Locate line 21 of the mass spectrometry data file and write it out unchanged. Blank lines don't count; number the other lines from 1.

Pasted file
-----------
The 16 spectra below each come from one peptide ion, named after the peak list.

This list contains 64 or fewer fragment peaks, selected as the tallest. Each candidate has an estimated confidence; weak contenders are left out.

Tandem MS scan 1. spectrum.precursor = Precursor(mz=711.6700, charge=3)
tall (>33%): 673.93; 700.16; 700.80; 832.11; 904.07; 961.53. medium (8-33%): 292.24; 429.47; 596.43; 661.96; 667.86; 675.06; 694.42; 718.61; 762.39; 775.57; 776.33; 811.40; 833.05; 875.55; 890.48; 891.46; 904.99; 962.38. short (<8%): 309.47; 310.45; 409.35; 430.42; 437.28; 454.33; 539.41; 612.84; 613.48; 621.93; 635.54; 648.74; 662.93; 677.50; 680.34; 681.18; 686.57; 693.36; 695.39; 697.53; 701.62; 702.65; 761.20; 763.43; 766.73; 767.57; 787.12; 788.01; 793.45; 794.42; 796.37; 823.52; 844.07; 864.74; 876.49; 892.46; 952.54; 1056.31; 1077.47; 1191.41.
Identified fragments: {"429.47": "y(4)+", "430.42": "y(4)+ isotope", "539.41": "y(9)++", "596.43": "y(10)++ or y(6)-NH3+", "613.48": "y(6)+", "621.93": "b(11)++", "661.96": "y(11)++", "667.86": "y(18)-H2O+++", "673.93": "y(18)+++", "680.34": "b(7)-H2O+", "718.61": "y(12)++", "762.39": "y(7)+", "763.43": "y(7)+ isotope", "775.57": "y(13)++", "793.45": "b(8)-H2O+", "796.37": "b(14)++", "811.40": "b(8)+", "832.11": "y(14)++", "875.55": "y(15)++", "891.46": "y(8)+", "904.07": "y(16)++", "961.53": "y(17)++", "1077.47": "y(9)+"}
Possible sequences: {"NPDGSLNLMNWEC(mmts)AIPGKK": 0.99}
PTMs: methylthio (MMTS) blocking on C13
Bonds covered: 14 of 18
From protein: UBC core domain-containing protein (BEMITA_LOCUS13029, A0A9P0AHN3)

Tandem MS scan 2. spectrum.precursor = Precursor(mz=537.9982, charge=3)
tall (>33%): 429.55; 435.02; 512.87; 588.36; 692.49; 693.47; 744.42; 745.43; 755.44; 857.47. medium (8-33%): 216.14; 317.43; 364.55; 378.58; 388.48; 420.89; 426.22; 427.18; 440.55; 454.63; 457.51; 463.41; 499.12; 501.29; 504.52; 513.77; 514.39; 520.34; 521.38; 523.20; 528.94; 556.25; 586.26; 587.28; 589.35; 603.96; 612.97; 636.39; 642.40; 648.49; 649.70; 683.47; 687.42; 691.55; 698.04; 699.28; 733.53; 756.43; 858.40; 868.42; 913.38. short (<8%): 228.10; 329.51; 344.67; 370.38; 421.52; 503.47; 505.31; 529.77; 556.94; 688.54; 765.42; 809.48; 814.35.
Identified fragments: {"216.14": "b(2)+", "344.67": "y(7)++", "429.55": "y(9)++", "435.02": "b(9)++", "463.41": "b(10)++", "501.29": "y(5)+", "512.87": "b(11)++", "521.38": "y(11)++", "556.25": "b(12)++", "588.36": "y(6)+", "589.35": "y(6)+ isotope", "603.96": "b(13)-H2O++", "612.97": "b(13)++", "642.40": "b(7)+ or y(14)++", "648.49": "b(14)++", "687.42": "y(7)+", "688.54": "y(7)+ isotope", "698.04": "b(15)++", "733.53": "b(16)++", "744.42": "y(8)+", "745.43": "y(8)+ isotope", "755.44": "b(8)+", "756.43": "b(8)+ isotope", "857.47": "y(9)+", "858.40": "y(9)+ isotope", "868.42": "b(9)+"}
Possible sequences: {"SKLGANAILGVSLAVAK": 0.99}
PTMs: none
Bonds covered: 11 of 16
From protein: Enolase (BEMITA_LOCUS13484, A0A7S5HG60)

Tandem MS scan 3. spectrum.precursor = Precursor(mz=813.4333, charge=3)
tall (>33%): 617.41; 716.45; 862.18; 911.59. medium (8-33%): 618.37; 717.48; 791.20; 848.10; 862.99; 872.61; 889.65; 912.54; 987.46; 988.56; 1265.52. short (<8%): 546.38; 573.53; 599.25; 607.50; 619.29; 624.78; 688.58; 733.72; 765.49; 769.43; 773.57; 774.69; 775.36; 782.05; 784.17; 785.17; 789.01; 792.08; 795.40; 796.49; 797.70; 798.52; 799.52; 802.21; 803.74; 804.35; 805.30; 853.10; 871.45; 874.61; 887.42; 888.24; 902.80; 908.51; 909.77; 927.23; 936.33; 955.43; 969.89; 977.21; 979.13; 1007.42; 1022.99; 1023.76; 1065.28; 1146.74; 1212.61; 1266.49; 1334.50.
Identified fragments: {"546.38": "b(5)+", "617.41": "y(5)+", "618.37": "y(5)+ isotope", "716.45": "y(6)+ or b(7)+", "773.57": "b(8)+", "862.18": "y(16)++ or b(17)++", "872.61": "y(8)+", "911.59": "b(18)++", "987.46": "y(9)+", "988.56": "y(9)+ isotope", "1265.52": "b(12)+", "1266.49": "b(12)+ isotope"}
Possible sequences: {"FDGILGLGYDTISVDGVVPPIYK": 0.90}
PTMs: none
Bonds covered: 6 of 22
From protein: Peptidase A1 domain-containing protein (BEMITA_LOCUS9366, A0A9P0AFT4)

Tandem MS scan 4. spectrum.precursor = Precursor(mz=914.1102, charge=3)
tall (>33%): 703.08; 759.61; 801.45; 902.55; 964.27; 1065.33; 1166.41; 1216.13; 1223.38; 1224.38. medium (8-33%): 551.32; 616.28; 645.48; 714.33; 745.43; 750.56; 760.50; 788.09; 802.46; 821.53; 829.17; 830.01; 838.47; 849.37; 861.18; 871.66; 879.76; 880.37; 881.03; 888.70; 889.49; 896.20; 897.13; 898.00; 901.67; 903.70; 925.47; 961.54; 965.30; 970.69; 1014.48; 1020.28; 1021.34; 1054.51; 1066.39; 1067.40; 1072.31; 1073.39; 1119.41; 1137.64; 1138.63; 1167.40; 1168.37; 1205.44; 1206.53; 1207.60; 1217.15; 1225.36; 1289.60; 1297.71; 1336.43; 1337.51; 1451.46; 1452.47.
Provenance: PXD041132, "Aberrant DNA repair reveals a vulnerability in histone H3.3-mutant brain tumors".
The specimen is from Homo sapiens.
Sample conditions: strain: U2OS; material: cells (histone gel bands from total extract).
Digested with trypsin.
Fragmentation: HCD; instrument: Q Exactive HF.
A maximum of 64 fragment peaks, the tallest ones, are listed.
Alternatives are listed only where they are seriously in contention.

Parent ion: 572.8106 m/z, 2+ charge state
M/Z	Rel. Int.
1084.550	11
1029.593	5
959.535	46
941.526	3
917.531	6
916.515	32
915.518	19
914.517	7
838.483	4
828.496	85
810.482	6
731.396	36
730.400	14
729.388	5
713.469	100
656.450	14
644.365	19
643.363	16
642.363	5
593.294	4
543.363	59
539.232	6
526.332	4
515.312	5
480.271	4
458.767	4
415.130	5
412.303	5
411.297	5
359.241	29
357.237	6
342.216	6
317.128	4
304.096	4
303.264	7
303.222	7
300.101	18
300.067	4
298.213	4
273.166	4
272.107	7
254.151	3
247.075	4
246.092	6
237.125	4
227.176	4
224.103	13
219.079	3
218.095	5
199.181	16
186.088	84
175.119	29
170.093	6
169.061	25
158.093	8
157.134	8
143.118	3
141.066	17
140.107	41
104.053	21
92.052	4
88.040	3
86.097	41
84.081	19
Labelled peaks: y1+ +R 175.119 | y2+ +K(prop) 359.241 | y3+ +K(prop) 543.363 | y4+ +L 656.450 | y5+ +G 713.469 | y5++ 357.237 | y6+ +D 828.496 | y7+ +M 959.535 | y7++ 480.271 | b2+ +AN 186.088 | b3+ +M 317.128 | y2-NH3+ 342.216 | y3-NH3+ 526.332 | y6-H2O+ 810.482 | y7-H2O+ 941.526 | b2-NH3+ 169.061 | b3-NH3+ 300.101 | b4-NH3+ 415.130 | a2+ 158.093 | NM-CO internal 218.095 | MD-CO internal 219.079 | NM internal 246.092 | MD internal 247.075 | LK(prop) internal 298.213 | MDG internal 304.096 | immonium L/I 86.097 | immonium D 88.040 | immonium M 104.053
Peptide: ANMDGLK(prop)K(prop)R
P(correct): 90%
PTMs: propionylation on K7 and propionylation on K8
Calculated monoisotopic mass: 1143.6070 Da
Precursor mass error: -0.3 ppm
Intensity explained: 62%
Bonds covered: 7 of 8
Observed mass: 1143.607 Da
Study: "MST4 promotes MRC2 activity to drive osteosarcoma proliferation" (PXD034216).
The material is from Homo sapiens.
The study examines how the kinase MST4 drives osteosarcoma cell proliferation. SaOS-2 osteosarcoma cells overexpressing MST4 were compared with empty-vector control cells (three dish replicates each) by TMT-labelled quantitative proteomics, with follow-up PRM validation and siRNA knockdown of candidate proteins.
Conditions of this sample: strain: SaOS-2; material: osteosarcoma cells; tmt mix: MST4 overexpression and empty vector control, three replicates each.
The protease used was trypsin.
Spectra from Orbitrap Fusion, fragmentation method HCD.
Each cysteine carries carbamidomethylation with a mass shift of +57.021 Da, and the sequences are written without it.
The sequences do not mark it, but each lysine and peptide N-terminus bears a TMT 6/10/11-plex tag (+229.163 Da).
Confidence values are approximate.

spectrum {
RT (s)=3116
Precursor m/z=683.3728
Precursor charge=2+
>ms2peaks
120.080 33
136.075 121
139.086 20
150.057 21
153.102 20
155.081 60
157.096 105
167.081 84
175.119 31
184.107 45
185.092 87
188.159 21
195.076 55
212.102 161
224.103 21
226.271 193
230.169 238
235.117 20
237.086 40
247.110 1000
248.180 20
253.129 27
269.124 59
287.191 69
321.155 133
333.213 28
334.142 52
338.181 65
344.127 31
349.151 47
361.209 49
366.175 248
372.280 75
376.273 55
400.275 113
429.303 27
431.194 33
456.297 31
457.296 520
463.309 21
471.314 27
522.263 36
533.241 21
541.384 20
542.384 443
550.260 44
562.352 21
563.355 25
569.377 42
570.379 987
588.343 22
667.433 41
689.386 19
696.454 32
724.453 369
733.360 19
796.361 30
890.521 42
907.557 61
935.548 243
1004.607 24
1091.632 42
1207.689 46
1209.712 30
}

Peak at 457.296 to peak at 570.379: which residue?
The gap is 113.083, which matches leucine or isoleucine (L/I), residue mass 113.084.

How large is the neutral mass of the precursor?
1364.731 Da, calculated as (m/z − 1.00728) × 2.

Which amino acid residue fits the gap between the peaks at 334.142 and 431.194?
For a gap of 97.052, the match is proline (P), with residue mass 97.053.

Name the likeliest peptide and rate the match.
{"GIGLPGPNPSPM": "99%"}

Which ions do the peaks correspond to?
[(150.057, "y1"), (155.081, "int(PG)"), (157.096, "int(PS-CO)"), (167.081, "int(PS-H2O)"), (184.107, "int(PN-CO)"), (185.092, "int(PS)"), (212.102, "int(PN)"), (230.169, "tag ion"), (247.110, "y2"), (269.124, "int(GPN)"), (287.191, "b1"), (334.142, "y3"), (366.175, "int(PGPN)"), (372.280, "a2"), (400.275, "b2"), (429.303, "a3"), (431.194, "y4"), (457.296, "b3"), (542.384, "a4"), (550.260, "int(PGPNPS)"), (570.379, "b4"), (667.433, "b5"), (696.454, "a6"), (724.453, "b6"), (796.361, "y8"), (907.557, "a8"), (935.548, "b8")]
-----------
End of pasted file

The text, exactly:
PTMs: none